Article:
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Libyans could be turning against the West, think tank says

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Members of Libya's security forces look at a British convoy car that was attacked by a rocket-propelled grenade in Benghazi on Monday.

Libyans who overthrew dictator Moammar Gadhafi could now be turning on the West, according to a counter-extremism think tank that says militant Islamists are exploiting the country’s fragile security situation.

A recent string of attacks on Western targets – including one on United States diplomatic offices in Benghazi – has been carried out by an armed group whose “language and choice of targets reflect a Jihadist influence," according to the London-based Quilliam Foundation.


The warning echoes concerns by observers and some U.S. intelligence sources that the collapse of the Gadhafi regime could be exploited by groups seeking to turn Libya into an Islamic state.

Fourteen armed militias were killed ear Tripoli on Wednesday in the third straight day of fighting, underscoring the country's volatility ten months after Gadhafi's overthrow.

The country is preparing for a July 7 election to choose a national assembly that will write a new national constitution. Bouts of deadly violence, mostly in the southern Sahara and in the mountainous west, have highlighted old feuds between rival factions that pre-date the Gadhafi era.

“The recent events in Libya underline the fragile security situation in the country and the difficulties faced by the Libyan authorities in creating a stable environment, thus generating a security vacuum ready to be exploited by various militant groups,” Noman Benotman, a former Libyan jihadist who now works for the Quilliam Foundation, told msnbc.com.

Benotman said a group named the Sheikh Omar Abdul Rahman Brigade has claimed responsibility for attacks in Benghazi in recent days -- two against the neutral International Red Cross (ICRC) headquarters and one each against the U.S. offices in the city and the British Ambassador’s motor convoy.

The brigade is named after “The Blind Sheikh” Omar Abdul Rahman who is currently serving a life sentence in the U.S. for his connections to the 1993 World Trade Center bombings.

Don Emmert / AFP, file

Sheikh Omar Abdel Rahman, shown here in a picture from 1993, gives his name to the Sheikh Omar Abdul Rahman Brigade, which has claimed responsibility for recent attacks in Libya. The so-called Blind Sheikh is currently serving a life sentence in the U.S. for his connections to the 1993 World Trade Center bombings.

Benotman said the first attack on the ICRC mission, on May 22, was carried out after the group accused the organization of distributing Bibles and facilitating missionary lectures aiming to convert Libyan Muslims to Christianity.

Slideshow: Libya's uprising

The Sheikh Omar Abdul Rahman Brigade, and similar groups, “take advantage of the accessibility to weapons, explosives and combat facilities available in the country since the Libyan revolution,” he said. “Inspired by a Jihadist ideology, the group can also increase its impact and attract dozens of Libyans who were previously involved in fighting to overthrow the Gadhafi regime.”

He said Libyan authorities “still face a serious gap in their attempt to control the security situation between the bureaucratic and the operational levels.”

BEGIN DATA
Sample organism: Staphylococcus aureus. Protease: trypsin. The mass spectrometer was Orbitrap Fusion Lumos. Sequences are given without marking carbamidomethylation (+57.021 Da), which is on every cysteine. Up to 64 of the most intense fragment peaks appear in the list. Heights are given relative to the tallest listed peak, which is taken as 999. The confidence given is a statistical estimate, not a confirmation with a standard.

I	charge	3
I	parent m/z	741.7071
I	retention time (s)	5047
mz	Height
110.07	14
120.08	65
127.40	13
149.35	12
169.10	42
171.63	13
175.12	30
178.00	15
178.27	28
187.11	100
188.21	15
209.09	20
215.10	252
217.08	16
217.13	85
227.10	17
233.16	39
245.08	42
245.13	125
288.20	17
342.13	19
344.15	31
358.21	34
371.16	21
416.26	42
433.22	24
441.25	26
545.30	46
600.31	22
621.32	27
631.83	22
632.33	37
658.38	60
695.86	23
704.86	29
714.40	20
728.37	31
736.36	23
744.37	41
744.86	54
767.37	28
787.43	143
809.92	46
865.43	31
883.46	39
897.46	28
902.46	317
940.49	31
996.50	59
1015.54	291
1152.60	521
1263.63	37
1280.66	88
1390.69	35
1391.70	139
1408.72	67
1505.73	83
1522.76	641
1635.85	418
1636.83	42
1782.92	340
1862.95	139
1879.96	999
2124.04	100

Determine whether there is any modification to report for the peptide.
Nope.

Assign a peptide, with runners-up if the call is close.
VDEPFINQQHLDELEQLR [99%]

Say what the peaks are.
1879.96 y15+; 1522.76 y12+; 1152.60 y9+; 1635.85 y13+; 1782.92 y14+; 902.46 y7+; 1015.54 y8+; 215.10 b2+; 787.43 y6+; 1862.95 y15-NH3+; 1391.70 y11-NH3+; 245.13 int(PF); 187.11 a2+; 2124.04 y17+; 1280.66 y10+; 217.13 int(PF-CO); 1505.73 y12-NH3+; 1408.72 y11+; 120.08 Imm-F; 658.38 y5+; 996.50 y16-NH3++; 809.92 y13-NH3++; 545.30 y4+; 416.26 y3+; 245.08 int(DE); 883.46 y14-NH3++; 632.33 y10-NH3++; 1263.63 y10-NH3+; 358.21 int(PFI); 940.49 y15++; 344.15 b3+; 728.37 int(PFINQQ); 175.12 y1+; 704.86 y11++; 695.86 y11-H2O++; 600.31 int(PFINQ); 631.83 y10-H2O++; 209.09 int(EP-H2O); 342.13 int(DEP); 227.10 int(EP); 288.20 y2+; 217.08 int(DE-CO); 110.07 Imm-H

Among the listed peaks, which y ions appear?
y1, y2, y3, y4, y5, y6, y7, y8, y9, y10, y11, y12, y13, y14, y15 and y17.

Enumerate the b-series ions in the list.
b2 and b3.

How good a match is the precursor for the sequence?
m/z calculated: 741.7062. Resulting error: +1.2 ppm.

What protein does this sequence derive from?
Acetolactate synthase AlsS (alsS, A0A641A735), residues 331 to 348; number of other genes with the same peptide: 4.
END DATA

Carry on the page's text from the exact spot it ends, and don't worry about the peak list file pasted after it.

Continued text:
In September, U.S. intelligence officials told the Washington Times that Jihadists among the Libyan rebels planned on the Internet to subvert the post-Gadhafi government and create an Islamist state.

The sources said spy agencies were stepping up surveillance of Islamist-oriented elements among Libyan rebels, and that a U.S. government report circulated Tuesday detailed how extremists were observed “strategizing” on Internet forums about how to set up an Islamist state in Libya.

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More than 600 former al-Qaida–linked militants, rounded up by the Gadhafi regime during the post-U.S. invasion Iraq insurgency, were freed from Tripoli's Abu Salim prison during last year’s political revolution.

However, Benotman’s warnings were played down by Richard Dalton, the former British Ambassador to Libya and Associate Fellow of the Middle East and North Africa Programme at British think tank, Chatham House.

He told msnbc.com: “Libya is not a fertile area for Jihadism, and not a natural recruiting ground for Islamist extremism. Apart from some eastern and southern areas, there is little evidence that Jihadists are posing a substantial threat to the country’s security any more than they would in any other country in the region."

“There is not a political vacuum in Libya. The overall picture is one that is heading more towards progress than setbacks and the ability to overcome incidences of violence.”

The former Libyan intelligence officer Abdel Baset al-Megrahi, who was convicted of taking part in the 1988 Lockerbie bombing but was released after eight years for health reasons, has died in Libya of prostate cancer. NBC's Jim Maceda reports from London.

Dr Omar Ashour, director of the Middle East Graduate Studies Program at the Institute of Arab and Islamic Studies, University of Exeter, and a visiting fellow in the Brookings Doha Center, has reported that former Jihadists in Libya, such as Abd al-Hakim Belhaj, the commander of Tripoli's Military Council, have been forced to “mature politically, recalculate strategically, moderate behaviorally [and] modify their ideological beliefs”.

“The National Transitional Council, with the support of NATO has a good chance of avoiding an Iraq-like or an Algeria-like scenario in Libya,” he wrote in an article for Foreign Policy.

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